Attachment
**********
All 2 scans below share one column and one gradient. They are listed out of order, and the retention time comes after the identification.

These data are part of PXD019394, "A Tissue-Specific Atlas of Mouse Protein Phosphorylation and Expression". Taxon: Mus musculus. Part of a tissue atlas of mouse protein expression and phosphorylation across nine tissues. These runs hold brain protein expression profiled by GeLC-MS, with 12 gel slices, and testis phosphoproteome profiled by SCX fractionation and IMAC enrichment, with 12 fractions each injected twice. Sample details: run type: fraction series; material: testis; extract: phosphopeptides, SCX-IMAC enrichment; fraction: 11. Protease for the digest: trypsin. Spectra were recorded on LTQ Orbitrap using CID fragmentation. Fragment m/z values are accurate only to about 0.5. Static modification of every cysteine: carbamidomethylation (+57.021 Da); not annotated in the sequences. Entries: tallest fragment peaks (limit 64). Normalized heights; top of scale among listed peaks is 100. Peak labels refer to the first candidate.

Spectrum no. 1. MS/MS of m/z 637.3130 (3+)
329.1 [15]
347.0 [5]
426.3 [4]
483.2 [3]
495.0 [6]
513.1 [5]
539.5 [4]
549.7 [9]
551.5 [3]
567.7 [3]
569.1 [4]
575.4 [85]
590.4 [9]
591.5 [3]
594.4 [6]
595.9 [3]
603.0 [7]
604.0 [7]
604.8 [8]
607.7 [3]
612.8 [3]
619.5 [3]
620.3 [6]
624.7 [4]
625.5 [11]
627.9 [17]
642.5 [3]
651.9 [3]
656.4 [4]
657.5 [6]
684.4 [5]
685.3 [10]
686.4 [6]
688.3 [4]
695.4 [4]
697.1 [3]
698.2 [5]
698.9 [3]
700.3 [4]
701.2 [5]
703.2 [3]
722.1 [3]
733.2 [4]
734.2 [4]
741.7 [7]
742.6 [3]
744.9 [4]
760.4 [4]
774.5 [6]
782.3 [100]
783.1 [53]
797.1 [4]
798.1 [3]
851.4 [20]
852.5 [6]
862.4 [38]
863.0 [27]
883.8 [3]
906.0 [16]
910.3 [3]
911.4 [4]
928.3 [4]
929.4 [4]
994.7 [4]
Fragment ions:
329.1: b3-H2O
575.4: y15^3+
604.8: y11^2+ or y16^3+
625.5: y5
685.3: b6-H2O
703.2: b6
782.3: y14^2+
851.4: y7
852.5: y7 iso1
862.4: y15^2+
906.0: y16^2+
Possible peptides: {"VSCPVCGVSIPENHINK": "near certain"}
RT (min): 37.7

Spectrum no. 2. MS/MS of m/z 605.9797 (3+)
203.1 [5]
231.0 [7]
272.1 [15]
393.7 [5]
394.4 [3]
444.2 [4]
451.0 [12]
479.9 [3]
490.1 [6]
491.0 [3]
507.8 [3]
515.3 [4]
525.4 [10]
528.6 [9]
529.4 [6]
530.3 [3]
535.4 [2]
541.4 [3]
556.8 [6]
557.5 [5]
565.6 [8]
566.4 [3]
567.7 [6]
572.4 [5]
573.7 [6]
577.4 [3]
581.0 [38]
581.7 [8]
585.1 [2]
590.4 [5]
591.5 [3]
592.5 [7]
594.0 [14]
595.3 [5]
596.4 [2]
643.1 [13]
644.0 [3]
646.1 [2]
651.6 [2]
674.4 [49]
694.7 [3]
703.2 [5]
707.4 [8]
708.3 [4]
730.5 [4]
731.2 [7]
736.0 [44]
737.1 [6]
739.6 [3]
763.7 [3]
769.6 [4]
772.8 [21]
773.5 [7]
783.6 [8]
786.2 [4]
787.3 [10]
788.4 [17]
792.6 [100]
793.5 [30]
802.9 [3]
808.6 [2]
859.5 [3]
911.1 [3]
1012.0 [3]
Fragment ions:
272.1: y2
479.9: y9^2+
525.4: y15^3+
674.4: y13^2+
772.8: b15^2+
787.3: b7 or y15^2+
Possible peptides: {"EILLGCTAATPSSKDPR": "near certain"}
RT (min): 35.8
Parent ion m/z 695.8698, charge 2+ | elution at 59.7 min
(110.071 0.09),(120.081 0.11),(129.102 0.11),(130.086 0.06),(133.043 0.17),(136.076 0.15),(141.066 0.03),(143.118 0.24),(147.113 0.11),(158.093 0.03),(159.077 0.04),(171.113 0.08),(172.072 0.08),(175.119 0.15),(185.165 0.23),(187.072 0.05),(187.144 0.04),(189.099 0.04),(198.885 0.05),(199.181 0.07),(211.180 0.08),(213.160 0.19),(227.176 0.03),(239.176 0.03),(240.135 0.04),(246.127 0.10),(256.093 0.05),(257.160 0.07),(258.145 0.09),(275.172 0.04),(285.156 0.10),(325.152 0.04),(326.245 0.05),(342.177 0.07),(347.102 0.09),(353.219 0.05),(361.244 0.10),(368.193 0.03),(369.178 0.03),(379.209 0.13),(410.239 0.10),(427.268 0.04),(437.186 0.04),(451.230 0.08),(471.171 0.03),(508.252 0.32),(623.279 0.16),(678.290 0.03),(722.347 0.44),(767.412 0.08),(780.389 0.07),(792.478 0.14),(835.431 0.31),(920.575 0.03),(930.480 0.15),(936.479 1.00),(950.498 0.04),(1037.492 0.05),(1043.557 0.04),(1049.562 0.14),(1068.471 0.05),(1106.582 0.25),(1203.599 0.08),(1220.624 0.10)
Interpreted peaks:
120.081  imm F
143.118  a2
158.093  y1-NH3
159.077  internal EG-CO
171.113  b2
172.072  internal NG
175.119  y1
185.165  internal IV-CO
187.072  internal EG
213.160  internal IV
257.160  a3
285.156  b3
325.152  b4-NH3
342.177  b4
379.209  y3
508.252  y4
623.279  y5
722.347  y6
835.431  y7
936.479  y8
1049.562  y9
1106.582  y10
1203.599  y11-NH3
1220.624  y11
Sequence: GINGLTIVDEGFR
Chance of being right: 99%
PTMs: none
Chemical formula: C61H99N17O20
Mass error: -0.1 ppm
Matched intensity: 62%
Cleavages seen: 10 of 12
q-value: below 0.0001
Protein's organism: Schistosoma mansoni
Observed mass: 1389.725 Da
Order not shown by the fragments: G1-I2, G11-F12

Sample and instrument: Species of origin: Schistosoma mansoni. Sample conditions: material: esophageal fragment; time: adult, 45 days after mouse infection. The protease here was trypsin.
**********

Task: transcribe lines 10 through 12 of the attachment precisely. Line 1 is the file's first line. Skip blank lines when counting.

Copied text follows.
539.5 [4]
549.7 [9]
551.5 [3]